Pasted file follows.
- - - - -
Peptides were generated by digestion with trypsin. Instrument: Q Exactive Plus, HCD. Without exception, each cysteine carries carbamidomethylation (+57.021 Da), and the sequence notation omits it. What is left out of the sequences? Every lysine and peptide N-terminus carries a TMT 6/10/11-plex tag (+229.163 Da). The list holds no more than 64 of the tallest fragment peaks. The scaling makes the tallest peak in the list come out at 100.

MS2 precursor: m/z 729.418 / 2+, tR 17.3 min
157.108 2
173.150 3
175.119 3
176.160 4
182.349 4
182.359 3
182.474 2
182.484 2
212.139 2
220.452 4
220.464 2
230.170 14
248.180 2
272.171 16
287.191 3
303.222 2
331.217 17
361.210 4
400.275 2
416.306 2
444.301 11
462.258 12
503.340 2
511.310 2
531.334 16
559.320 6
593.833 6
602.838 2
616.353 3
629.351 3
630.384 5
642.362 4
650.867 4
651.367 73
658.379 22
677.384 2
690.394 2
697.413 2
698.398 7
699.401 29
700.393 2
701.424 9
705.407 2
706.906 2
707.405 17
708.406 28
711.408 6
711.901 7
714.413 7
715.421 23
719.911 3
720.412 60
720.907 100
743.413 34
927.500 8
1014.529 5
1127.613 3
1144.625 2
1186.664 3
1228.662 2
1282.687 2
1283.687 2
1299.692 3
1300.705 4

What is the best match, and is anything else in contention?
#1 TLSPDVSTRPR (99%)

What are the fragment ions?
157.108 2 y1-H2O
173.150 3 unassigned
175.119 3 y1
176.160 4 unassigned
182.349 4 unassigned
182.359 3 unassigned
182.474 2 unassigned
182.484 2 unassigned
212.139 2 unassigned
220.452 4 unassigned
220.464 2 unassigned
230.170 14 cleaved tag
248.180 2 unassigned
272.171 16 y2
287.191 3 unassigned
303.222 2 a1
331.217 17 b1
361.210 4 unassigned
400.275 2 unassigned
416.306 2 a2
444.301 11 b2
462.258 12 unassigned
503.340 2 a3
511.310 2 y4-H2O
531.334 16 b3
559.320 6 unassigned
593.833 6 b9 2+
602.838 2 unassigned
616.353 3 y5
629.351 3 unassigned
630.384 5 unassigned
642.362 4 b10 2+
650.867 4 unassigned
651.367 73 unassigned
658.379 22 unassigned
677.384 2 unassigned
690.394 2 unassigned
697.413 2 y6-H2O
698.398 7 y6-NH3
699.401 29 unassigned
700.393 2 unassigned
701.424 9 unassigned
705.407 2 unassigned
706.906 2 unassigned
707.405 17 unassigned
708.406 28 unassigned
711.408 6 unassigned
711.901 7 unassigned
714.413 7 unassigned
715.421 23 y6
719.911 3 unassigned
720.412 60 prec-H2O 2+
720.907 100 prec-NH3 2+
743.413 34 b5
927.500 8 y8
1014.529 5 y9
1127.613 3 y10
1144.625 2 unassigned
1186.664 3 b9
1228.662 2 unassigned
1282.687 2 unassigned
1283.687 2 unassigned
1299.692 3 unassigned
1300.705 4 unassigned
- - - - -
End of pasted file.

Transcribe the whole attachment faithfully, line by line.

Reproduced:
Peptides were generated by digestion with trypsin. Instrument: Q Exactive Plus, HCD. Without exception, each cysteine carries carbamidomethylation (+57.021 Da), and the sequence notation omits it. What is left out of the sequences? Every lysine and peptide N-terminus carries a TMT 6/10/11-plex tag (+229.163 Da). The list holds no more than 64 of the tallest fragment peaks. The scaling makes the tallest peak in the list come out at 100.

MS2 precursor: m/z 729.418 / 2+, tR 17.3 min
157.108 2
173.150 3
175.119 3
176.160 4
182.349 4
182.359 3
182.474 2
182.484 2
212.139 2
220.452 4
220.464 2
230.170 14
248.180 2
272.171 16
287.191 3
303.222 2
331.217 17
361.210 4
400.275 2
416.306 2
444.301 11
462.258 12
503.340 2
511.310 2
531.334 16
559.320 6
593.833 6
602.838 2
616.353 3
629.351 3
630.384 5
642.362 4
650.867 4
651.367 73
658.379 22
677.384 2
690.394 2
697.413 2
698.398 7
699.401 29
700.393 2
701.424 9
705.407 2
706.906 2
707.405 17
708.406 28
711.408 6
711.901 7
714.413 7
715.421 23
719.911 3
720.412 60
720.907 100
743.413 34
927.500 8
1014.529 5
1127.613 3
1144.625 2
1186.664 3
1228.662 2
1282.687 2
1283.687 2
1299.692 3
1300.705 4

What is the best match, and is anything else in contention?
#1 TLSPDVSTRPR (99%)

What are the fragment ions?
157.108 2 y1-H2O
173.150 3 unassigned
175.119 3 y1
176.160 4 unassigned
182.349 4 unassigned
182.359 3 unassigned
182.474 2 unassigned
182.484 2 unassigned
212.139 2 unassigned
220.452 4 unassigned
220.464 2 unassigned
230.170 14 cleaved tag
248.180 2 unassigned
272.171 16 y2
287.191 3 unassigned
303.222 2 a1
331.217 17 b1
361.210 4 unassigned
400.275 2 unassigned
416.306 2 a2
444.301 11 b2
462.258 12 unassigned
503.340 2 a3
511.310 2 y4-H2O
531.334 16 b3
559.320 6 unassigned
593.833 6 b9 2+
602.838 2 unassigned
616.353 3 y5
629.351 3 unassigned
630.384 5 unassigned
642.362 4 b10 2+
650.867 4 unassigned
651.367 73 unassigned
658.379 22 unassigned
677.384 2 unassigned
690.394 2 unassigned
697.413 2 y6-H2O
698.398 7 y6-NH3
699.401 29 unassigned
700.393 2 unassigned
701.424 9 unassigned
705.407 2 unassigned
706.906 2 unassigned
707.405 17 unassigned
708.406 28 unassigned
711.408 6 unassigned
711.901 7 unassigned
714.413 7 unassigned
715.421 23 y6
719.911 3 unassigned
720.412 60 prec-H2O 2+
720.907 100 prec-NH3 2+
743.413 34 b5
927.500 8 y8
1014.529 5 y9
1127.613 3 y10
1144.625 2 unassigned
1186.664 3 b9
1228.662 2 unassigned
1282.687 2 unassigned
1283.687 2 unassigned
1299.692 3 unassigned
1300.705 4 unassigned